Becoming King is also a love letter to David and Jessica’s partnership and their own children: Asher, 22, Caleb, 20, Penuel, 16, and Zoë, 12. The documentary depicts how real life marches on, indifferent to our greatest achievements, even in the land of make believe. “People often say when I play certain characters—Dr. King being one—‘Gosh, that was such an intense role, did it take you a while to shake it?’ ” David says, preempting one of my questions. “You come home and you’re dealing with diapers and dogs and reality. I probably get half an hour and then, we’re back…

David and Jessica Oyelowo share a hug in Nigeria
The couple take a break from filming to share a hug.

“Weren’t you nominated for an award and you couldn’t find anyone to tell, and all you could hear was a kid in the toilet going, ‘Dad, can you wipe my butt?’ ” Jessica asks, as the two of them break into laughter. Jessica moves the arm she has in a sling upright to reverse the blood flow—she’s slated for surgery the next day—and I ask if she’s in pain. “Not really,” she says breezily. “I tend to see the upside in things. Even of, ‘I’ve just broken my wrist.’ The upside is I have to learn to ask for help, which I’m really bad at.” To illustrate her point, she offers to make us both tea. David has to leave for a meeting, but not before asking if I have any more questions and giving me a hug.

We’re really rigorous with ourselves, our work, our parenting, our marriage, with every aspect of our lives. We know we’re unusual.

Being bad at asking for help is a quality that might explain why and how Jessica wears so many hats in her work and private life. In addition to her directorial debut, she and David have a first-look deal with Apple TV+, teamed with Yellowstone-rainmaker Taylor Sheridan to produce the hit Paramount+ series Lawmen: Bass Reeves, starring David, about the real-life deputy U.S. marshal (and which will become an anthology series next season), and are developing a reboot of The Rocketeer for Disney. Earlier in the year, Jessica even found time to release an album titled (M)Other, all while homeschooling their youngest child.

Happily homeschooling at that, she insists. Educating one’s own child several hours a day may seem too quotidian (and miserable, as most parents who endured the pandemic will tell you) for someone who aspires to be one half of Hollywood’s next producing power couple. Yet it’s in motherhood where Jessica often finds her muse.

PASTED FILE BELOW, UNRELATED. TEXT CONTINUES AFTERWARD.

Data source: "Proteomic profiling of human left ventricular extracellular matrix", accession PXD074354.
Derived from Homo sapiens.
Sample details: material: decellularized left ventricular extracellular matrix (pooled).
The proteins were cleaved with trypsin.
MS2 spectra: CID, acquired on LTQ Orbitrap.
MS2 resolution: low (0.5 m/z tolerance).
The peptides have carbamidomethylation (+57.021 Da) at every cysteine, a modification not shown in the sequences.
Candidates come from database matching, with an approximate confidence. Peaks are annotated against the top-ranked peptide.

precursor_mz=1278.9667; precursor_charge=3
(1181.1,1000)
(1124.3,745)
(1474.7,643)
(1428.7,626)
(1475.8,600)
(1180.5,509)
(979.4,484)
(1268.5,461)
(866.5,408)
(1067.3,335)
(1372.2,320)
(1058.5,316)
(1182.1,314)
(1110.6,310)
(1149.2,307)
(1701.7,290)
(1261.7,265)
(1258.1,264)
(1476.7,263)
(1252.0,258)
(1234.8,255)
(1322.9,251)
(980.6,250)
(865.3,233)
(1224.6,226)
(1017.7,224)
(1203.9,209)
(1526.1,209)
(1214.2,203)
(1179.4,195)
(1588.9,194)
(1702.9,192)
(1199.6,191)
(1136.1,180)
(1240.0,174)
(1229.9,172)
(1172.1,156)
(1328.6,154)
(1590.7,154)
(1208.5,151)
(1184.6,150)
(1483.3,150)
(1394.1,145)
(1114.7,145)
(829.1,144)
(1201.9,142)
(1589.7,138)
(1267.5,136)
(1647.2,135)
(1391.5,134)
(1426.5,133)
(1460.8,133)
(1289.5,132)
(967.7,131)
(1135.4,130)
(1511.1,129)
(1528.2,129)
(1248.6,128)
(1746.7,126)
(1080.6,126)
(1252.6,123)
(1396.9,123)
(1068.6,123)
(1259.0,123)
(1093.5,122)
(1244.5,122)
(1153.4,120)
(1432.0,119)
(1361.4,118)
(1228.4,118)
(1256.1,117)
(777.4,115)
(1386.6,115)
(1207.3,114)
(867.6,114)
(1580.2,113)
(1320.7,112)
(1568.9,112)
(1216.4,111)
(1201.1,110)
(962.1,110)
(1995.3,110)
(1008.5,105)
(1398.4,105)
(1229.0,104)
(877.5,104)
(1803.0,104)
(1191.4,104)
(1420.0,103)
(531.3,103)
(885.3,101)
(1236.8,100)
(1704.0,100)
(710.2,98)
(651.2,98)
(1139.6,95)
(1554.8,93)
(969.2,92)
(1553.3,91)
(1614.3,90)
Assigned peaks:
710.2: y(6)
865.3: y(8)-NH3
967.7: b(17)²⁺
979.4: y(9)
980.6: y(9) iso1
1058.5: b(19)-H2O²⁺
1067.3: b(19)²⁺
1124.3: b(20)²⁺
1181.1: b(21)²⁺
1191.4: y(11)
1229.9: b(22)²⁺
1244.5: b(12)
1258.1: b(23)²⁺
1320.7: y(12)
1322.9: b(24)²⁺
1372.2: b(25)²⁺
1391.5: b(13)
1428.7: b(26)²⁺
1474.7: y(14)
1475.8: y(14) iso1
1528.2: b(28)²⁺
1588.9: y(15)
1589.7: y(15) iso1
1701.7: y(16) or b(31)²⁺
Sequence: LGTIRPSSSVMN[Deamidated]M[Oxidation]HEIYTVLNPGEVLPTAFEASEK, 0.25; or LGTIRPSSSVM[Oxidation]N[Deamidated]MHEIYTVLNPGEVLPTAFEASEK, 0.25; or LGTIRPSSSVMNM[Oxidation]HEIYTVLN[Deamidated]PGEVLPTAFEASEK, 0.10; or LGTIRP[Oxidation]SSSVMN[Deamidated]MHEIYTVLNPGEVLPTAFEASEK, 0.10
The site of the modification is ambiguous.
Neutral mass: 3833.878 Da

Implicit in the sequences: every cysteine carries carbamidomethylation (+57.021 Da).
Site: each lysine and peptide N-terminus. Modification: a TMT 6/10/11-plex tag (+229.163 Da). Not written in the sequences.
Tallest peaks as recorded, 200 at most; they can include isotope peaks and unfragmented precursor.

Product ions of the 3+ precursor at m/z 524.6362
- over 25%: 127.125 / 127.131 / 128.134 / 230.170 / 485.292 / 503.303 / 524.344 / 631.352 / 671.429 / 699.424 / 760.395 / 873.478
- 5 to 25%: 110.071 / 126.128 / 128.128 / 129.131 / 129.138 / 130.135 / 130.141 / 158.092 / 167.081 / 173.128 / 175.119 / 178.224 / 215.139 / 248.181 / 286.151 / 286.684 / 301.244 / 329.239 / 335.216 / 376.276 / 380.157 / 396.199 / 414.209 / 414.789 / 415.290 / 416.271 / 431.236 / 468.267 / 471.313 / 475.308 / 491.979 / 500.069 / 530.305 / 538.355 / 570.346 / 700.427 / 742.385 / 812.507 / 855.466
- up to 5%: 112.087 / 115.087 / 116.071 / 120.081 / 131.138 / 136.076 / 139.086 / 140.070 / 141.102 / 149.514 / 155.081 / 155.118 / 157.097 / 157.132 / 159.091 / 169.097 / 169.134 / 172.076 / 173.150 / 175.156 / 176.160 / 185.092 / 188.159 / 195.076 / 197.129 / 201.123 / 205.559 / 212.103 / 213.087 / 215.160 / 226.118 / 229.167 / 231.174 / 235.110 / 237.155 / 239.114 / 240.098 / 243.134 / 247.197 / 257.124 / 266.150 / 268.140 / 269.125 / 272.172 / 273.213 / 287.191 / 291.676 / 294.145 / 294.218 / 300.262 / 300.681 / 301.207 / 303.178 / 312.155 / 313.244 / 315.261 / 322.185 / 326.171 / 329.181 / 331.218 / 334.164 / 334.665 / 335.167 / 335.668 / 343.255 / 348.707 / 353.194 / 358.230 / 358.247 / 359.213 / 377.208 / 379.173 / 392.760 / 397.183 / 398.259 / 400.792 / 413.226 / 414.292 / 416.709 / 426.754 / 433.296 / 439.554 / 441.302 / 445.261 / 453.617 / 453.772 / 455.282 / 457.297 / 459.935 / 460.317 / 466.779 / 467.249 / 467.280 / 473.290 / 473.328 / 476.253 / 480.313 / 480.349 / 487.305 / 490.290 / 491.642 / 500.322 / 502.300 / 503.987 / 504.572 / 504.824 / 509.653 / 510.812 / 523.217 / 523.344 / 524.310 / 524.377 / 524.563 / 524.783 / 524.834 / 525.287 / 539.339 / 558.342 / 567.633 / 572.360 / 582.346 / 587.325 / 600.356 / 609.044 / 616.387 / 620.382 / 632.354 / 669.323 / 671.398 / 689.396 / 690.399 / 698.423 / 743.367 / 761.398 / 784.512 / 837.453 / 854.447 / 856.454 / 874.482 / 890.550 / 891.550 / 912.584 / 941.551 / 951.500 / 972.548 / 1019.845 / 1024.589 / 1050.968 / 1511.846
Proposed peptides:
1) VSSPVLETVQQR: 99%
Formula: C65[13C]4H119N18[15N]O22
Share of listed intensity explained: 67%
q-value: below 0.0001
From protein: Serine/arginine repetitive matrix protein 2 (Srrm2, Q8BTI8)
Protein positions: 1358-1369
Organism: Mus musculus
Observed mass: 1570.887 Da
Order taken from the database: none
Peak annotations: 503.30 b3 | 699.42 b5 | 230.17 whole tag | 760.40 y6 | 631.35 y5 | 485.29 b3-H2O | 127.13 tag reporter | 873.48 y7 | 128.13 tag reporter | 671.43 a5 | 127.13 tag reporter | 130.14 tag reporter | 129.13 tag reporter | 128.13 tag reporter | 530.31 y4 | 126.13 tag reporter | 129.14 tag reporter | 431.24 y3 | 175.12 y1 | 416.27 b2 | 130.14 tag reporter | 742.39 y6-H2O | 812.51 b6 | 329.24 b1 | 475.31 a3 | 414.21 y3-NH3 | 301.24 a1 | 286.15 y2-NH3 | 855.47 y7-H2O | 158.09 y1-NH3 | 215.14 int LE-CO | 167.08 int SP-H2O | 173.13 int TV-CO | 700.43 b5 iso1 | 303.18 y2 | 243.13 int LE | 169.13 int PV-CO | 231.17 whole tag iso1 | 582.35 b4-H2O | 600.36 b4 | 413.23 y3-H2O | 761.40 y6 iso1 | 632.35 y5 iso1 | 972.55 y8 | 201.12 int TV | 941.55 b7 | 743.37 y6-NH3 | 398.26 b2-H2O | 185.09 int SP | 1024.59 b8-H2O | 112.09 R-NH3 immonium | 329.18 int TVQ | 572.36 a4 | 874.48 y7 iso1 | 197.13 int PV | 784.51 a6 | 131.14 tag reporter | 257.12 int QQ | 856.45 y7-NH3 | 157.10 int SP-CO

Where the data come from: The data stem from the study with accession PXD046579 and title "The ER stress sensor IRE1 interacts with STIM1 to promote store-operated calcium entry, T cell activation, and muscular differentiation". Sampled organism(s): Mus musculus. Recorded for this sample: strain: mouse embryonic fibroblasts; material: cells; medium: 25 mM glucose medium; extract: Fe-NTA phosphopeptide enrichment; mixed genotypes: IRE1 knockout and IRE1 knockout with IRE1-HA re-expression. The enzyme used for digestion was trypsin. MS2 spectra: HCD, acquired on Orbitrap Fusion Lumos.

“There’s a shift that happens when you become a mother,” she says. “It’s definitely been a struggle where I’m going, ‘Hang on, why am I home with the kids when I really want to just go out and conquer the world?’ I fought so hard as a kid to be like, ‘No, don’t put limitations on me!’ And then I find myself being a full-time wife and mother going, ‘Wait, this is exactly what I said I wouldn’t do. What’s happening?’

“But as I was beginning to get some hindsight,” she continues, “I could see what it was doing to benefit me. All the fighting of my youth, all the, ‘You can’t tell me what to do. I’m capable of anything you can do,’ ” referring to pushing against the glass ceiling. “I needed time out from the fight to allow myself to be fully authentic. And every little step I take towards being fully authentic has led me to be more of my creative self, to do things that are more true than they ever could have been.”

A portrait of the Oyelowos at their Los Angeles home.
A portrait of the Oyelowos at their Los Angeles home.

Though her role in Becoming King was behind the camera, the documentary feels a bit like a coming-out party for Jessica—a chance for her to be regarded as an artist in her own right. And like the movie her film documents, it took years to birth.

“It was long and arduous,” she says. “I went off in various different directions, wanting to tell other parts of the story, but kept coming back to this plumb line: David preparing to play Dr. King. That was it. I did what David did with Selma—and trusted that the film would be ready when it was ready. Stories, like children, have an innate nature that needs to be allowed to flourish. So the story will tell you when it wants to be let out into the world.”

When I ask what she desires for Becoming King, she replies, “My hope for this documentary is that people will watch it and go, ‘I’ve always wanted to do x. And I know I can do it—I have to do it.’ ” She’s referring to the inspiration that might strike someone watching David’s determination to tell King’s story, but she could easily be talking about the effect her own narrative could have. And as the devil winds continue to whip outside, knocking over any obstacle in their way, she tells me the questions she hopes will linger in the audience’s minds.

“What have you got inside you that needs to be released? And how can you unleash it?”

Fashion Director: Alex Badia
Stylist: Emily Diddle
David Oyelowo’s Groomer: Vonda K. Morris
Jessica Oyelowo’s Hair and Makeup: Mike Fernandez at OPUS Beauty using Dior Beauty for makeup and Oribe for hair
Photo Assistant: Nicol Biesek